Read More : Celebrating Faith At The Maha Kumbh Mela

The first to emerge in this churning was a venomous poison (kalkuta) that began to afflict each and every one, and which for the welfare of all the beings was consumed by Lord Shiva, who only upon drinking the poison came to be called as the Nilkantha, the one with the blue throat. By drinking this poison the lord of lords, Lord Shiva, had as if given a fearless second life to all. From the churning that continued further, emerged Kamdhenu, the cow, Uccaisrava, the horse; Airavata, the elephant; Kaustubha, the jewel; Parijata, the tree; apsaras like Rambha; the moon; Pacajanya Shankha, the conch; Sanga, the bow; and others, and then emerged the divine Goddess Mahalakshmiwho is also known by other names such as Vedanta, fundamental knowledge, cosmic knowledge, maya and riddhi-siddhi. Goddess Mahalakshmi getting attracted towards the divine glory of Lord Vishnu, went close to him and put forth a garland of flowers with her own hands in Lord Vishnu’s neck, and became established towards the left side ifVishnu as his consort. It is since then that she came to be called as Vaishnavi. And after that emerged Vishvakarma, the architect, and God Dhanvantari holding the pot of nectar in his hands, and finally the efforts of the gods and demons fructified.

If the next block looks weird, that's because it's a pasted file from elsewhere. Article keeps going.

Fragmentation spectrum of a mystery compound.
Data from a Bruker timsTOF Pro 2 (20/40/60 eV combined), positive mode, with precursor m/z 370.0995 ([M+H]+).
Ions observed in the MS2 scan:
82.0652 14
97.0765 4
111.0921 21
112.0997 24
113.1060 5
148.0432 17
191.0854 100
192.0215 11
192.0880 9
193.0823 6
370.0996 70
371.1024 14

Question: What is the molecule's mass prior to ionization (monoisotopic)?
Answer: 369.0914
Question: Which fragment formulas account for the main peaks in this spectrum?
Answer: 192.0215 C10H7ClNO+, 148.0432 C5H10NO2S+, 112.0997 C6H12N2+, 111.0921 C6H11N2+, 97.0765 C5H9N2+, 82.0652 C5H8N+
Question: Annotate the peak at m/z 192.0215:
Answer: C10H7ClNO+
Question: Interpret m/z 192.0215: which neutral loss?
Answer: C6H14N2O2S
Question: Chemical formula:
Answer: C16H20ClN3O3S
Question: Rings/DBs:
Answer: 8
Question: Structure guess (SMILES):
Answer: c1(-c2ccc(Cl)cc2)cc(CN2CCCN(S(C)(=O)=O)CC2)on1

Jayanta, the son of Lord Indra, catching sight of the amrta kalasha or the pot filled with nectar, quickly snatched it from the hands of God Dhanvantari, and the demons receiving an indication from Lord Shukrcharya, the Guru of demons, ran after Jayanta. According to the counting of gods, for twelve divine days a frightened Jayanta kept running with the amrta kalasha. The four places where Jayanta had putdown the pot of nectar in these twelve years were Haridwar, Prayag, Ujjain and Nasik, and at these four places at that time, the sun, moon, and planets had reached that unique astrological alignment, during which are Kumbh festival celebrated at these four places today. The demons were protected by Shukracharya, and hence this kumbh or pot was saved from the demons by God Brhaspati, in which the sun had played a major role. It was the sun who with the support of God Brhaspati – the Guru of Gods; the moon; and his son Lord Shani had saved the nectar from dropping and the pot from getting damaged. It was Lord Shani who had guarded the amrta kalasha. Twelve days of the gods are equal to twelve years of the mortal beings, and thus in accordance began the celebration of twelve Kumbh festivals, amongst which four are celebrated at four places in India and the rest eight in the divine worlds. According to the Haridwar hymns of Skanda Purana. Kumbh festivals are not just celebrated where the Kalasha was put down, but where the nectar had spilled along with the putting down of the kalasha.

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The article is an excerpt from The Mystic Faith – For a Drop of Nectar by Manoj Thakkar & Jayesh Rajpal published in 2013 and is widely available at book store and online stores.